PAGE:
28

How does one append to a vector that is a hashmap value?

use std::collections::HashMap;

fn main() {
    let mut dict = HashMap::new();
    let mut prefix = ["", ""];

    let lorem = "Lorem ipsum dolor sit amet, consectetur adipisicing elit. Eum debitis earum quidem dolorem quos consequatur perspiciatis architecto! Reiciendis rem est blanditiis fugiat quidem similique suscipit soluta, ab veniam, laborum numquam. Lorem ipsum dolor sit amet, consectetur adipisicing elit. Eum debitis earum quidem dolorem quos consequatur perspiciatis architecto! Reiciendis rem est blanditiis fugiat quidem similique suscipit soluta, ab veniam, laborum numquam.";

    for token in lorem.split_whitespace() {
        if prefix[0] != "" {

            let key = prefix.join(" ");

            if !dict.contains_key(&key) {
                dict.insert(key, vec![token]);
            } else {
                let v = dict.get(&key);
                v.push(token); // does not actually return a vector
            }
        }

        prefix[0] = prefix[1];
        prefix[1] = token;
    }
}

The problem is the line let v = dict.get(&key); Normally I would expect to be able to push onto the vector, but it seems to be returning some kind of collection, which I'm not sure on how to append to.

1 Answer 1

41

Idiomatic solution

The idiomatic solution to your problem would be to use entry, as shown below:

for token in lorem.split_whitespace() {
    if prefix[0] != "" {

        let key = prefix.join(" ");

        match dict.entry(key) {
            Entry::Vacant(e) => { e.insert(vec![token]); },
            Entry::Occupied(mut e) => { e.get_mut().push(token); }
        }
    }

    prefix[0] = prefix[1];
    prefix[1] = token;
}

If the key doesn't exist, you will get a vacant entry that you can use to insert a new value. If it does exist, you will get an occupied entry that you can use to modify the current value. If you want to know more, check out the documentation.

Alternative solution as proposed by Huon in the comments

This one is even shorter and seems better to me once you grasp what is going on:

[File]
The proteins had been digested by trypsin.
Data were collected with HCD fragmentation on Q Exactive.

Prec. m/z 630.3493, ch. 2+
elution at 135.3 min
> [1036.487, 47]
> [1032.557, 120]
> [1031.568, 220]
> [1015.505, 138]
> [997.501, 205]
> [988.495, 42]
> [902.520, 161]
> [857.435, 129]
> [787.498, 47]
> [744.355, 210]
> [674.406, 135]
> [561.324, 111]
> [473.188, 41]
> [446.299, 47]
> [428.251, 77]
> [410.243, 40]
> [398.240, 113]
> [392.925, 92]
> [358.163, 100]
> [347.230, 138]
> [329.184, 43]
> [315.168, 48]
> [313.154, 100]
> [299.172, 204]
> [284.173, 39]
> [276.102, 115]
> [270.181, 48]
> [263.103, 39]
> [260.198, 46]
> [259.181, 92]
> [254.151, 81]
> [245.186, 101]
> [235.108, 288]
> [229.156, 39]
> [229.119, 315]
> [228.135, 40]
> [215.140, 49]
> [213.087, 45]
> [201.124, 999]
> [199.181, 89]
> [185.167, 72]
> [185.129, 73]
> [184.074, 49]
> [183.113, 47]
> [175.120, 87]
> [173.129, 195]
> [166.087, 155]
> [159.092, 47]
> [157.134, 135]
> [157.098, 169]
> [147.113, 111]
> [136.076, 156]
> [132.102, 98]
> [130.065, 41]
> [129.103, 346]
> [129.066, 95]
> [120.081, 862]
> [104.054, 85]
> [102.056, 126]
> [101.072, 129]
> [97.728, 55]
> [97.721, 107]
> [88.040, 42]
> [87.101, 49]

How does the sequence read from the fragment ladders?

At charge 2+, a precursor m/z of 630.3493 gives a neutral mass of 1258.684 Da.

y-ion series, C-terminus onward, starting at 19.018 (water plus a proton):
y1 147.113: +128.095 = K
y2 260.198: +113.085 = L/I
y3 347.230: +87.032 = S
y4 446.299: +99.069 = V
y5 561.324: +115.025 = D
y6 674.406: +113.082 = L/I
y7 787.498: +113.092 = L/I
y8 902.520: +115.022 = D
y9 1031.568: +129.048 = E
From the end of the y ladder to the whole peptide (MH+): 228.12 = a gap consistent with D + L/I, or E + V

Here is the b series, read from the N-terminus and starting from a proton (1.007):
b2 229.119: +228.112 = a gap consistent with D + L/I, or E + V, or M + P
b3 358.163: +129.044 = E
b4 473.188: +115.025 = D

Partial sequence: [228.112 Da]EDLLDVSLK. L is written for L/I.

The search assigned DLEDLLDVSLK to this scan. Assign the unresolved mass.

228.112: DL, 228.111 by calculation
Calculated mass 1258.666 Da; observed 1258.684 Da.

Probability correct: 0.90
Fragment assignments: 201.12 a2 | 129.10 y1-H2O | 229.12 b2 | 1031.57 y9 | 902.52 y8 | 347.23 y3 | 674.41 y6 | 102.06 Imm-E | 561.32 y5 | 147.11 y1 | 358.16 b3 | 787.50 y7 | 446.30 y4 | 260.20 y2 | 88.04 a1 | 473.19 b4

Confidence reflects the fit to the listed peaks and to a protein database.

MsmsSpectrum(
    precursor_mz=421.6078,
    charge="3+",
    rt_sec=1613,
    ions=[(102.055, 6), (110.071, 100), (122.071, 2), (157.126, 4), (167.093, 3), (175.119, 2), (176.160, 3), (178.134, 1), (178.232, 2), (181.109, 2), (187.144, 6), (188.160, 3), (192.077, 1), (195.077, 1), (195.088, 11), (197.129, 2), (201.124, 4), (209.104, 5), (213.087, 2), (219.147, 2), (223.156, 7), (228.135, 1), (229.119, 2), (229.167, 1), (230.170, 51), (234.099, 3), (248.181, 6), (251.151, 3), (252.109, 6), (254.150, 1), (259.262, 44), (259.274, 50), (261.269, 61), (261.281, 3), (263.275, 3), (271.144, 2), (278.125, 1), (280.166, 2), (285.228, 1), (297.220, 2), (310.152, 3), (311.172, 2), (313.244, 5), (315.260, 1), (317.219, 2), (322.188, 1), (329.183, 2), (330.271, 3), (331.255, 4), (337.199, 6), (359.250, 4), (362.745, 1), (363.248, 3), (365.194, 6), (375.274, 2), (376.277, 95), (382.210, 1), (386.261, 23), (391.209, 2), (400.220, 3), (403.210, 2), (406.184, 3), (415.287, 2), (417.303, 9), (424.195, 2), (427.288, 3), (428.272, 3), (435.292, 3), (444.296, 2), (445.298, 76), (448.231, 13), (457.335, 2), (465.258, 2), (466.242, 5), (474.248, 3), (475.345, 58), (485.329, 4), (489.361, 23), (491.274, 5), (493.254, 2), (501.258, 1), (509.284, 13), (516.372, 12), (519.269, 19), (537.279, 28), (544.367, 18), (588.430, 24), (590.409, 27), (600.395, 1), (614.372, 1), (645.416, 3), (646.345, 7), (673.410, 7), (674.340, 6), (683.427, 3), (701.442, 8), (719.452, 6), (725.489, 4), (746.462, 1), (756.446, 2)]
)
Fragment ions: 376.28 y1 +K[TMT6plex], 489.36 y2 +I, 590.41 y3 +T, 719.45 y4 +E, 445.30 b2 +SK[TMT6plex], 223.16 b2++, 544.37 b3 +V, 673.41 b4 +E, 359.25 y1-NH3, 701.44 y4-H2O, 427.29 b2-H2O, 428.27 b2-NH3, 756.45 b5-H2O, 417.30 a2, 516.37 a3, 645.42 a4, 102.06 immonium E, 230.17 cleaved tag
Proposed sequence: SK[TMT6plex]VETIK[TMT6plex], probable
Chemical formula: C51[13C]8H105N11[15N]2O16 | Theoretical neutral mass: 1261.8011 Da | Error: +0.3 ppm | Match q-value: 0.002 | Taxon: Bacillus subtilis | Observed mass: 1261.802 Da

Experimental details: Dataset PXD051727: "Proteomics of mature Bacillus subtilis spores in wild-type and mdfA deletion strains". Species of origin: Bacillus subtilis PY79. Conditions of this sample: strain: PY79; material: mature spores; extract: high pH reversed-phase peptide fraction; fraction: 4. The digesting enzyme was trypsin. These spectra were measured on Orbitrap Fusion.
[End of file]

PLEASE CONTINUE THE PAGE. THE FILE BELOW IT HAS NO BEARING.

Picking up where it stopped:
for token in lorem.split_whitespace() {
    if prefix[0] != "" {
        let key = prefix.join(" ");
        dict.entry(key).or_insert(Vec::new()).push(token);
    }

    prefix[0] = prefix[1];
    prefix[1] = token;
}

Why your code didn't work

get returns an Option<&Vec<&str>>. You would need to take the Vec out of the option, but even in that case you cannot mutate it because it is a shared reference. You can use get_mut in combination with unwrap as shown below (however, this is considered bad style. You should really use entry):

for token in lorem.split_whitespace() {
    if prefix[0] != "" {

        let key = prefix.join(" ");

        if !dict.contains_key(&key) {
            dict.insert(key, vec![token]);
        } else {
            let v = dict.get_mut(&key).unwrap();
            v.push(token);
        }
    }

    prefix[0] = prefix[1];
    prefix[1] = token;
}
4
  • 13
    A common trick with Entrys of Vecs is or_insert: dict.entry(key).or_insert(Vec::new()).push(token). (Vec::new() is very cheap, just storing three constants, so is fine to evaluate unconditionally.)
    – huon
    Commented Oct 20, 2015 at 21:45
  • Awesome! I edited my answer to account for this alternative
    – aochagavia
    Commented Oct 21, 2015 at 8:02
  • 2
    You can avoid the allocation when not needed by using: dict.entry(key).or_insert_with(Vec::new).push(token);
    – gmosx
    Commented Jun 21, 2020 at 7:04
  • 1
    Note that there is no allocation in either case, since Vec::new() doesn't allocate. Rust vectors only allocate when the first element is pushed (or when the capacity is explicitly set without actually pushing)
    – aochagavia
    Commented Jun 22, 2020 at 8:35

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